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7 Fascinating Facts About the Turquoise-Crowned Hummingbird

For many bird enthusiasts and wildlife lovers, the Turquoise-crowned Hummingbird, also known as Cynanthus doubledayi, is a popular bird species that can be found in the southwestern region of the United States and Mexico. This fascinating bird species is known for their vibrant plumage, tiny size, and their ability to fly at incredible speeds.

This article seeks to educate readers on the identification, plumages of the Turquoise-crowned Hummingbird, and the various factors that contribute to their identification and classification.


Field Identification

The Turquoise-crowned Hummingbird is a tiny bird species, and their length ranges from 7 to 9 cm long, with males being slightly larger than the females. They have a short bill, green back, turquoise-green crown and throat, and a white colored abdomen.

Their tiny size and vibrant coloration make them highly conspicuous, especially when they are feeding on flowers or darting through the air. They have wings that are short and rounded, enabling them to hover in place, which is characteristic of most hummingbirds.

The Turquoise-crowned Hummingbird’s tail is square, with greenish-black feathers and white tips.

Similar Species

The Turquoise-crowned Hummingbird’s appearance closely resembles that of some of the hummingbirds in Mexico, southwestern Texas, and Arizona. Some of these species include the Broad-billed Hummingbird, Berylline Hummingbird, and the Lucifer Hummingbird.

However, the turquoise-green color on the Turquoise-crowned Hummingbird’s crown and throat area sets them apart from these similar hummingbird species.


Turquoise-crowned Hummingbirds show differences in both adult sex and age, which can affect their plumage. Juvenile birds usually have duller green feathers and an overall copper-toned body coloration, which is a result of their molt pattern.

Adult males exhibit a brighter turquoise-green crown and throat with an iridescent quality, while the adult female has a whitish-colored throat and a greenish crown.


Turquoise-crowned Hummingbirds have two molts per year, which impacts their coloration. The first molt is between January and March, and the second molt takes place between July and September.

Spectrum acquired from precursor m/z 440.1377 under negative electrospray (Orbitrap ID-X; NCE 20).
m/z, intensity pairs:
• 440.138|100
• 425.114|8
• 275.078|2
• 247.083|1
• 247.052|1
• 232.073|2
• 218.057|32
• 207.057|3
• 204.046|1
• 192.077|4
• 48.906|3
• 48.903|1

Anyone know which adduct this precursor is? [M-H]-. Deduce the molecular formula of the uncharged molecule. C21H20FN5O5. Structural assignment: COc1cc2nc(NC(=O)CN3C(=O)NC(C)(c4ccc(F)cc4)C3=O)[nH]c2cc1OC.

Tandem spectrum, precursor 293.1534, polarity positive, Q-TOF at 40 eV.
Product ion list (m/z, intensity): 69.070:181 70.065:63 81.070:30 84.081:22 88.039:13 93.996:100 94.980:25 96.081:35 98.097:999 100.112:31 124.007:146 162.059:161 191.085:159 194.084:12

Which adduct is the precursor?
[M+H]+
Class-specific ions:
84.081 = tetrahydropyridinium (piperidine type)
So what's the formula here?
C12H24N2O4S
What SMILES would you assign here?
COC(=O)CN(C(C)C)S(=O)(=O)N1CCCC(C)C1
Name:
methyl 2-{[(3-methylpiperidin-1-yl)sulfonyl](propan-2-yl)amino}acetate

During molting, the bird’s feathers become worn out, and they grow new ones to replace the old ones. During this period, their plumage might appear disheveled and dull as the new feathers are growing in.


The Turquoise-crowned Hummingbird is a colorful and fascinating bird species that is prevalent in the southwestern region of the United States and Mexico. Their unique physical features, such as colorful plumage, tiny size, and accelerated flight, make them a delight to observe.

Their identification, plumage and molt patterns, and similarities with other hummingbird species require a keen eye and attention to detail when identifying this bird species. This article provides valuable information to readers on how to identify and learn more about the Turquoise-crowned Hummingbird, contributing to your curiosity about this amazing species.

Systematics History

The Turquoise-crowned Hummingbird has been known to scientists since the mid-19th century, and since then, there have been multiple revisions in the classification of this species based on morphological, behavioral, and genetic traits. Today, the Turquoise-crowned Hummingbird is part of the Trochilidae family and is classified as a member of the genus Cynanthus.

Geographic Variation

The Turquoise-crowned Hummingbird exhibits a degree of geographic variation across its range, particularly in morphometric and coloration differences. Birds from the northernmost part of their range in Arizona have been observed to have a more extended bill and a narrower green ventral stripe.

On the other hand, birds from the southernmost parts of their range in Mexico have shorter bills, a wider ventral stripe, and a more vibrant turquoise-green crown and throat.


The Turquoise-crowned Hummingbird has nine recognized subspecies that are distinguished mainly by differences in size and geographic distribution. The subspecies of this species includes C.

d. margarethae, C.

d. chrysopetala, C.

d. curvieri, C.

d. diazii, C.

d. lucifer, C.

d. canivetti, C.

d. mindoensis, C.

d. saltuarius, and C.

d. doubledayi.

The various subspecies have been documented to have different morphology, vocalizations, and distribution patterns that have been useful to scientists in distinguishing individual subspecies.